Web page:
Simultaneously, the grinding process for previously loaded panels begins as the machine lowers the grinding heads 0.030" using a 100:1 ratio hydraulically controlled mechanism operating at an experimentally determined advance rate of 0.001" per second. Once the wheel advance mechanism has reached its fully down position, the grinding wheel continues to orbit over the support structure until a part of the cycle called "spark out" is completed. The spark out interval is critical to the process in that it is during this part of the grinding process that uniform rail flatness is achieved. Lastly, the grinding wheel is retracted, and the machine table again rotates 180 degrees thereby repeating the complete cycle.
While particular embodiments of the invention have been shown and described, it will be obvious to those skilled in the art that changes and modifications may be made without departing from the invention in its broader aspects; and, therefore, the aim in the appended claims is to cover all such changes and modifications as fall within the true spirit and scope of the invention.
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|Citing Patent||Filing date||Publication date||Applicant||Title|
|US5030155 *||Oct 26, 1990||Jul 9, 1991||Zenith Electronics Corporation||Method of making an adjustable-height shadow mask support for a flat tension mask color cathode ray tube|
|US5047684 *||Aug 13, 1990||Sep 10, 1991||Zenith Electronics Corporation||Mask support structure for tension mask color cathode ray tubes|
|US5049778 *||Dec 27, 1990||Sep 17, 1991||Zenith Electronics Corporation||Mask support structure for tension mask color cathode ray tubes|
|US5090933 *||May 8, 1990||Feb 25, 1992||Zenith Electronics Corporation||Provision of support for tension shadow mask by which a predetermined Q-height is established without post-installation modification thereof|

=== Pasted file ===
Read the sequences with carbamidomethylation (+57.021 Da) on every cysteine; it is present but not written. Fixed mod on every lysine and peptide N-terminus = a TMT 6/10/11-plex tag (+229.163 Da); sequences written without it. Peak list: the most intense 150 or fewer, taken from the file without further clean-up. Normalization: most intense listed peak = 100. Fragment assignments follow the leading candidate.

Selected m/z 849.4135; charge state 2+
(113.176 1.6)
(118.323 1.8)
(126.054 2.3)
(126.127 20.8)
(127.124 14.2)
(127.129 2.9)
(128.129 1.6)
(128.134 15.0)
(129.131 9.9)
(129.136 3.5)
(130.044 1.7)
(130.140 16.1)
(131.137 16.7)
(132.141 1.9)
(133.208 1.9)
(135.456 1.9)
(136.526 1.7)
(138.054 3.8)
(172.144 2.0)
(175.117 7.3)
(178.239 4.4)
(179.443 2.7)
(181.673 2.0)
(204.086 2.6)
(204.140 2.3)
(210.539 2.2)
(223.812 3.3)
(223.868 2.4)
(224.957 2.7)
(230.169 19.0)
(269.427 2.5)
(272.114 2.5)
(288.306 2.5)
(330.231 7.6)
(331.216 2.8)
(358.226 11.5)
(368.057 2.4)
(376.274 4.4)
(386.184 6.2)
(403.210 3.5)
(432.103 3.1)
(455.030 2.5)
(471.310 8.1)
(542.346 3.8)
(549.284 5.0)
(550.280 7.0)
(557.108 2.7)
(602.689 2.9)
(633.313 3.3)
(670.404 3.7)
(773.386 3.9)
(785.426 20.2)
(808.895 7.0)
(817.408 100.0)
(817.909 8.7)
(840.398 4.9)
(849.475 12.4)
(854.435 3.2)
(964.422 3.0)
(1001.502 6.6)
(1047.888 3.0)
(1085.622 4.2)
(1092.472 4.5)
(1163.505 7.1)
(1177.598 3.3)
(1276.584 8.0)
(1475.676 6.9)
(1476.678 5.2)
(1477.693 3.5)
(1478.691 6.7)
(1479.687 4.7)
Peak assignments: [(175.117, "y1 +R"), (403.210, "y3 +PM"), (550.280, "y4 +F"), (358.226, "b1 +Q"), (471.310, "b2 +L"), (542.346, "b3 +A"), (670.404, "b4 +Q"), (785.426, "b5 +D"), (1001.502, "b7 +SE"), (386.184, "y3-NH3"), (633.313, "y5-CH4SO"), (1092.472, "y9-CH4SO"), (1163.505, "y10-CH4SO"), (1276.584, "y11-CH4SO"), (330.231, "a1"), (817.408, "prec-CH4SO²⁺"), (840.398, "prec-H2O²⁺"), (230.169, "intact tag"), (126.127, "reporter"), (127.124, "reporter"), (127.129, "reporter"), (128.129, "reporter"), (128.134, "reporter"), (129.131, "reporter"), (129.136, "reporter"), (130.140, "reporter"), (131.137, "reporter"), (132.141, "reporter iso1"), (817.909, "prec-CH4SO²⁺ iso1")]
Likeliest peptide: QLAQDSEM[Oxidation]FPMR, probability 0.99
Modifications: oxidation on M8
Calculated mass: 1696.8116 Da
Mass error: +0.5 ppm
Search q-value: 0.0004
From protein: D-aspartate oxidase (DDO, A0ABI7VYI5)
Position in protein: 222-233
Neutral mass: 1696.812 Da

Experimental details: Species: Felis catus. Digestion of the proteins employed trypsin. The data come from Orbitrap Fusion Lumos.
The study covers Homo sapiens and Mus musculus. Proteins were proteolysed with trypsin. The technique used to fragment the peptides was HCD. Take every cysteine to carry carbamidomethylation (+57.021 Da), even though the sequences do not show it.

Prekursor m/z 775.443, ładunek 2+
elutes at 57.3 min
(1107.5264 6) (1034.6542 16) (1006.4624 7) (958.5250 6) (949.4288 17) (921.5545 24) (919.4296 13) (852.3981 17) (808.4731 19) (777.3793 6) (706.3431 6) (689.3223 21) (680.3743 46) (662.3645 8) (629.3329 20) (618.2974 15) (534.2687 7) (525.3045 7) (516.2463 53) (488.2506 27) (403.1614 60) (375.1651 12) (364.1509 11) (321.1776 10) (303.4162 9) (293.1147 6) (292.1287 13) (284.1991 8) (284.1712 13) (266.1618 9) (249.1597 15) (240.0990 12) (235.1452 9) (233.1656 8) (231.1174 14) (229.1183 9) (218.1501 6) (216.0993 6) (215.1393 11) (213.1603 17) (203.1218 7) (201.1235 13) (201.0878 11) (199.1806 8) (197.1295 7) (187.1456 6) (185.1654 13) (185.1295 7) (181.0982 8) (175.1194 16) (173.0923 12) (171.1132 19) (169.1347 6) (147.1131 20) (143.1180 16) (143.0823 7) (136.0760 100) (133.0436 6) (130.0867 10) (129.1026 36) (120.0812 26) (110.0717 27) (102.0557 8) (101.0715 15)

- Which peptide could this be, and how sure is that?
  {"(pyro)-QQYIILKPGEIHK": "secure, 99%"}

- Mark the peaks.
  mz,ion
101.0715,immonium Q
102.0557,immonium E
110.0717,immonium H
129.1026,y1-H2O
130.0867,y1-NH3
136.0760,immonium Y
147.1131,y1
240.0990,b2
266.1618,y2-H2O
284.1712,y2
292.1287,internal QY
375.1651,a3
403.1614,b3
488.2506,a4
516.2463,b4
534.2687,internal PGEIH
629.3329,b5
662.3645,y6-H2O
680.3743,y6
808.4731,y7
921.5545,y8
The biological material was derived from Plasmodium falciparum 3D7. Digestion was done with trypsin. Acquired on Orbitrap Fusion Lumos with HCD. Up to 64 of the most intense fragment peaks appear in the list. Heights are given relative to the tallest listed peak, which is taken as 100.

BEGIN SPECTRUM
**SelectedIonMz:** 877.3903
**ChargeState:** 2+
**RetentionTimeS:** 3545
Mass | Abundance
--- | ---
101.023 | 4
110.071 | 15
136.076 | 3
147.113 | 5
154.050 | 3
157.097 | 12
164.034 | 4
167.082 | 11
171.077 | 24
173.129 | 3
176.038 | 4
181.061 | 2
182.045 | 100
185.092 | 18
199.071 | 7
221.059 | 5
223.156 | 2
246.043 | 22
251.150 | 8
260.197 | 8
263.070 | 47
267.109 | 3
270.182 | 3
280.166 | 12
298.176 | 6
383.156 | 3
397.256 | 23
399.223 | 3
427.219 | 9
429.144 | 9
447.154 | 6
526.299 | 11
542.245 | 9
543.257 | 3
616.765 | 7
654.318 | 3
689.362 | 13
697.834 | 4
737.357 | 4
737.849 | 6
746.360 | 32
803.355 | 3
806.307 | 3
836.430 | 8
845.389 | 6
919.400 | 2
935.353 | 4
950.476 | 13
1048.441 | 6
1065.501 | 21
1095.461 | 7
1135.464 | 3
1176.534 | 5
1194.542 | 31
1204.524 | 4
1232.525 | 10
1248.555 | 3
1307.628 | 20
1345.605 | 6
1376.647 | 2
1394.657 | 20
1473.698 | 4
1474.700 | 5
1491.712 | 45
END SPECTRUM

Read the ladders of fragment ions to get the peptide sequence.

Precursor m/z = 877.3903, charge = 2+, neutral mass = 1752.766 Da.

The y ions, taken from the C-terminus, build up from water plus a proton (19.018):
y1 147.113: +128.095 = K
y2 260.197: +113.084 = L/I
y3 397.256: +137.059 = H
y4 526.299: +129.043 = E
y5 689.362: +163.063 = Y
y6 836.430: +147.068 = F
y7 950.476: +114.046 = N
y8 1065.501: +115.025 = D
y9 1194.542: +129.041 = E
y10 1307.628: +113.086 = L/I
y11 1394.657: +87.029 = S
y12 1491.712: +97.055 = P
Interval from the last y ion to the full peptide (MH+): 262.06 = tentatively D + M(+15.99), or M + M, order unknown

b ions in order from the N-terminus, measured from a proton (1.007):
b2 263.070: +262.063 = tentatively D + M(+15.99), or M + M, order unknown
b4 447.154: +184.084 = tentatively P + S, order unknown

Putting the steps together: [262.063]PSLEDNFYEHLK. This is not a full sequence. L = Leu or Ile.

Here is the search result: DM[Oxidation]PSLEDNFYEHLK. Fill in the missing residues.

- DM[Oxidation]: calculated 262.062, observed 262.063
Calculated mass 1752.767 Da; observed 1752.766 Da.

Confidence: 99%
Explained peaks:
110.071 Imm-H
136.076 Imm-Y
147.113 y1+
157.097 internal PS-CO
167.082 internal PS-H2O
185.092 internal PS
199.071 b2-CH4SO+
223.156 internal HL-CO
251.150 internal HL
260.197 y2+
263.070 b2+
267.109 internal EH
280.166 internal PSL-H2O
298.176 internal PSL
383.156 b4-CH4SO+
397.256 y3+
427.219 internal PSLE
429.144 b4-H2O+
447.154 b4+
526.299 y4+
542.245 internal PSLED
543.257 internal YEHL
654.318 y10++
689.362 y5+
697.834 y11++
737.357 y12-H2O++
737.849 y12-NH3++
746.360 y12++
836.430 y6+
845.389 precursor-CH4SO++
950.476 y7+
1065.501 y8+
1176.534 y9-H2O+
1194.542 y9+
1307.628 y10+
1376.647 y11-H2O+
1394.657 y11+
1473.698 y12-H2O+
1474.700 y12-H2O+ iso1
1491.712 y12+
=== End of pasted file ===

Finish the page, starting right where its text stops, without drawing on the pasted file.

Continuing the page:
|US5152707 *||Nov 13, 1990||Oct 6, 1992||Zenith Electronics Corporation||Conformable anvil for supporting in-process face panels of tension mask color cathode ray tubes|
|US5158491 *||Feb 13, 1991||Oct 27, 1992||Zenith Electronics Corporation||System of printing standardized cathode ray tube screens|
|US5231799 *||Aug 5, 1992||Aug 3, 1993||Zenith Electronics Corporation||Rail following "Q"-height grinder|
|US6250992 *||Mar 31, 1998||Jun 26, 2001||Olympus Optical Co., Ltd.||Mirror grinding method and glass lens|
|US6514465 *||Dec 18, 2000||Feb 4, 2003||Tecan Trading Ag||Apparatus for receiving an object, arrangement for transporting and for receiving and object and method for their operation|
|U.S. Classification||451/28, 451/401, 451/403|
|International Classification||B24B41/06, H01J9/14|
|Cooperative Classification||H01J9/142, B24B41/06|
|European Classification||B24B41/06, H01J9/14B|
|Jan 5, 1990||AS||Assignment|
Owner name: ZENITH ELECTRONICS CORPORATION, ILLINOIS
Free format text: ASSIGNMENT OF ASSIGNORS INTEREST.;ASSIGNOR:KRANER, JAMES L.;REEL/FRAME:005213/0601
Effective date: 19871231
Owner name: ZENITH ELECTRONICS CORPORATION, ILLINOIS
Free format text: ASSIGNMENT OF ASSIGNORS INTEREST.;ASSIGNORS:DOUGHERTY, LAWRENCE W.;FENDLEY, JAMES R.;MEYLE, WILLIAMH.;REEL/FRAME:005213/0600
Effective date: 19871223
|Jun 22, 1992||AS||Assignment|
Owner name: FIRST NATIONAL BANK OF CHICAGO, THE
Free format text: SECURITY INTEREST;ASSIGNOR:ZENITH ELECTRONICS CORPORATION A CORP. OF DELAWARE;REEL/FRAME:006187/0650
Effective date: 19920619
|Sep 2, 1992||AS||Assignment|
Owner name: ZENITH ELECTRONICS CORPORATION
Free format text: RELEASED BY SECURED PARTY;ASSIGNOR:FIRST NATIONAL BANK OF CHICAGO, THE (AS COLLATERAL AGENT).;REEL/FRAME:006243/0013
Effective date: 19920827
|Apr 21, 1993||FPAY||Fee payment|
Year of fee payment: 4
|Aug 29, 1997||FPAY||Fee payment|
Year of fee payment: 8
|Jun 21, 2001||FPAY||Fee payment|
Year of fee payment: 12